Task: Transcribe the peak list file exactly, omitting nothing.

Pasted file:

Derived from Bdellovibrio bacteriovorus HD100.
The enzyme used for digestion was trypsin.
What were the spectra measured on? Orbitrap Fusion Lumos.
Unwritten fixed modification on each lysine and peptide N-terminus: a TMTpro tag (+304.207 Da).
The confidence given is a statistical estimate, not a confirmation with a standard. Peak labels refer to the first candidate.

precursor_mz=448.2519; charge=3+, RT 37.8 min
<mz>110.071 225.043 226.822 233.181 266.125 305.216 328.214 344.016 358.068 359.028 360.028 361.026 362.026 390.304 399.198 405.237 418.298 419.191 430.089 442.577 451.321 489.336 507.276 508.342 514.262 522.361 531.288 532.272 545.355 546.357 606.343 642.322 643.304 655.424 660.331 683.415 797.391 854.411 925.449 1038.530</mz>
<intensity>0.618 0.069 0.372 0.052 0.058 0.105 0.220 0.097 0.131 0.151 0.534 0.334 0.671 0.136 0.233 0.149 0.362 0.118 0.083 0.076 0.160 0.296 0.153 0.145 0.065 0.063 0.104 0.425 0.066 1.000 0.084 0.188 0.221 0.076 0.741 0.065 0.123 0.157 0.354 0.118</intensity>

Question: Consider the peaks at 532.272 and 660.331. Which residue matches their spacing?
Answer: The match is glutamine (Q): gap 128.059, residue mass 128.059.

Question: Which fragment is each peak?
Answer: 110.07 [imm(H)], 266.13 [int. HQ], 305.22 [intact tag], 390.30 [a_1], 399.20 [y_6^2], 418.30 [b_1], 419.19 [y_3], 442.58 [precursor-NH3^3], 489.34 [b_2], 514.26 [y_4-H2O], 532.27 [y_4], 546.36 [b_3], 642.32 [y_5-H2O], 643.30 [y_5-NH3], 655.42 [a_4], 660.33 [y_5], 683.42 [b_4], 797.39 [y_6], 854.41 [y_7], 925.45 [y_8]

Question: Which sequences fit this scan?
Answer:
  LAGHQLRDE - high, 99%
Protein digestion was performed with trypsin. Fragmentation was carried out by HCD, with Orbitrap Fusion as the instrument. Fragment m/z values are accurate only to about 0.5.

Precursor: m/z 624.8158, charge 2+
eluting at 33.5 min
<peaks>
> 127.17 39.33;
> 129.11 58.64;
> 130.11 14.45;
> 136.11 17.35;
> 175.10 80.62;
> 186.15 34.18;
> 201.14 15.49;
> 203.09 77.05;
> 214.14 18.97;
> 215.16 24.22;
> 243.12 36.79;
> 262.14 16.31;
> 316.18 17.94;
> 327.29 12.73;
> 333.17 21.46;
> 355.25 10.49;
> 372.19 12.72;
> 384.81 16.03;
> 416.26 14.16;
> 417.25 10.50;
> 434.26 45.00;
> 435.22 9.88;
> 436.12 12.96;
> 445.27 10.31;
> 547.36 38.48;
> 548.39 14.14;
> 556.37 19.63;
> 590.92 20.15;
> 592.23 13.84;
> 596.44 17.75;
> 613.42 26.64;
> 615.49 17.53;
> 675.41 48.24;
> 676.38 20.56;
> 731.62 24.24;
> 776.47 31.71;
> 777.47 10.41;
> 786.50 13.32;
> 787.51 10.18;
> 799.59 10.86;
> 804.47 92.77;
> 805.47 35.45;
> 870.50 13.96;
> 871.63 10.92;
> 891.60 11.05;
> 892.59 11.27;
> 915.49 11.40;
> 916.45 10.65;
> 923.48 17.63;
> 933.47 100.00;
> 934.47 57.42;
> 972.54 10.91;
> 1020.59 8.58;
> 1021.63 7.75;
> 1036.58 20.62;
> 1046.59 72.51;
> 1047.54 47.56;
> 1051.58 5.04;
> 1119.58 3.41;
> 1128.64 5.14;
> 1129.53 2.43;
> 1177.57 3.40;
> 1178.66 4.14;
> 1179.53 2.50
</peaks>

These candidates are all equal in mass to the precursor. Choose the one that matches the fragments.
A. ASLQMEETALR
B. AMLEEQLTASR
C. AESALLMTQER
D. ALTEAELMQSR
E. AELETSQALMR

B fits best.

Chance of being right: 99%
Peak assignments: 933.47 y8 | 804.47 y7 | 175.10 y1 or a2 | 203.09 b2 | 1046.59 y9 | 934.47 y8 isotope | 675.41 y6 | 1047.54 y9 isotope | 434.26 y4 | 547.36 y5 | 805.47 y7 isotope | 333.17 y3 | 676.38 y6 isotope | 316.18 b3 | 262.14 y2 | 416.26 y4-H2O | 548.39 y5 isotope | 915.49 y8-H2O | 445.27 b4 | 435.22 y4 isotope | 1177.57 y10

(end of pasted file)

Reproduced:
Derived from Bdellovibrio bacteriovorus HD100.
The enzyme used for digestion was trypsin.
What were the spectra measured on? Orbitrap Fusion Lumos.
Unwritten fixed modification on each lysine and peptide N-terminus: a TMTpro tag (+304.207 Da).
The confidence given is a statistical estimate, not a confirmation with a standard. Peak labels refer to the first candidate.

precursor_mz=448.2519; charge=3+, RT 37.8 min
<mz>110.071 225.043 226.822 233.181 266.125 305.216 328.214 344.016 358.068 359.028 360.028 361.026 362.026 390.304 399.198 405.237 418.298 419.191 430.089 442.577 451.321 489.336 507.276 508.342 514.262 522.361 531.288 532.272 545.355 546.357 606.343 642.322 643.304 655.424 660.331 683.415 797.391 854.411 925.449 1038.530</mz>
<intensity>0.618 0.069 0.372 0.052 0.058 0.105 0.220 0.097 0.131 0.151 0.534 0.334 0.671 0.136 0.233 0.149 0.362 0.118 0.083 0.076 0.160 0.296 0.153 0.145 0.065 0.063 0.104 0.425 0.066 1.000 0.084 0.188 0.221 0.076 0.741 0.065 0.123 0.157 0.354 0.118</intensity>

Question: Consider the peaks at 532.272 and 660.331. Which residue matches their spacing?
Answer: The match is glutamine (Q): gap 128.059, residue mass 128.059.

Question: Which fragment is each peak?
Answer: 110.07 [imm(H)], 266.13 [int. HQ], 305.22 [intact tag], 390.30 [a_1], 399.20 [y_6^2], 418.30 [b_1], 419.19 [y_3], 442.58 [precursor-NH3^3], 489.34 [b_2], 514.26 [y_4-H2O], 532.27 [y_4], 546.36 [b_3], 642.32 [y_5-H2O], 643.30 [y_5-NH3], 655.42 [a_4], 660.33 [y_5], 683.42 [b_4], 797.39 [y_6], 854.41 [y_7], 925.45 [y_8]

Question: Which sequences fit this scan?
Answer:
  LAGHQLRDE - high, 99%
Protein digestion was performed with trypsin. Fragmentation was carried out by HCD, with Orbitrap Fusion as the instrument. Fragment m/z values are accurate only to about 0.5.

Precursor: m/z 624.8158, charge 2+
eluting at 33.5 min
<peaks>
> 127.17 39.33;
> 129.11 58.64;
> 130.11 14.45;
> 136.11 17.35;
> 175.10 80.62;
> 186.15 34.18;
> 201.14 15.49;
> 203.09 77.05;
> 214.14 18.97;
> 215.16 24.22;
> 243.12 36.79;
> 262.14 16.31;
> 316.18 17.94;
> 327.29 12.73;
> 333.17 21.46;
> 355.25 10.49;
> 372.19 12.72;
> 384.81 16.03;
> 416.26 14.16;
> 417.25 10.50;
> 434.26 45.00;
> 435.22 9.88;
> 436.12 12.96;
> 445.27 10.31;
> 547.36 38.48;
> 548.39 14.14;
> 556.37 19.63;
> 590.92 20.15;
> 592.23 13.84;
> 596.44 17.75;
> 613.42 26.64;
> 615.49 17.53;
> 675.41 48.24;
> 676.38 20.56;
> 731.62 24.24;
> 776.47 31.71;
> 777.47 10.41;
> 786.50 13.32;
> 787.51 10.18;
> 799.59 10.86;
> 804.47 92.77;
> 805.47 35.45;
> 870.50 13.96;
> 871.63 10.92;
> 891.60 11.05;
> 892.59 11.27;
> 915.49 11.40;
> 916.45 10.65;
> 923.48 17.63;
> 933.47 100.00;
> 934.47 57.42;
> 972.54 10.91;
> 1020.59 8.58;
> 1021.63 7.75;
> 1036.58 20.62;
> 1046.59 72.51;
> 1047.54 47.56;
> 1051.58 5.04;
> 1119.58 3.41;
> 1128.64 5.14;
> 1129.53 2.43;
> 1177.57 3.40;
> 1178.66 4.14;
> 1179.53 2.50
</peaks>

These candidates are all equal in mass to the precursor. Choose the one that matches the fragments.
A. ASLQMEETALR
B. AMLEEQLTASR
C. AESALLMTQER
D. ALTEAELMQSR
E. AELETSQALMR

B fits best.

Chance of being right: 99%
Peak assignments: 933.47 y8 | 804.47 y7 | 175.10 y1 or a2 | 203.09 b2 | 1046.59 y9 | 934.47 y8 isotope | 675.41 y6 | 1047.54 y9 isotope | 434.26 y4 | 547.36 y5 | 805.47 y7 isotope | 333.17 y3 | 676.38 y6 isotope | 316.18 b3 | 262.14 y2 | 416.26 y4-H2O | 548.39 y5 isotope | 915.49 y8-H2O | 445.27 b4 | 435.22 y4 isotope | 1177.57 y10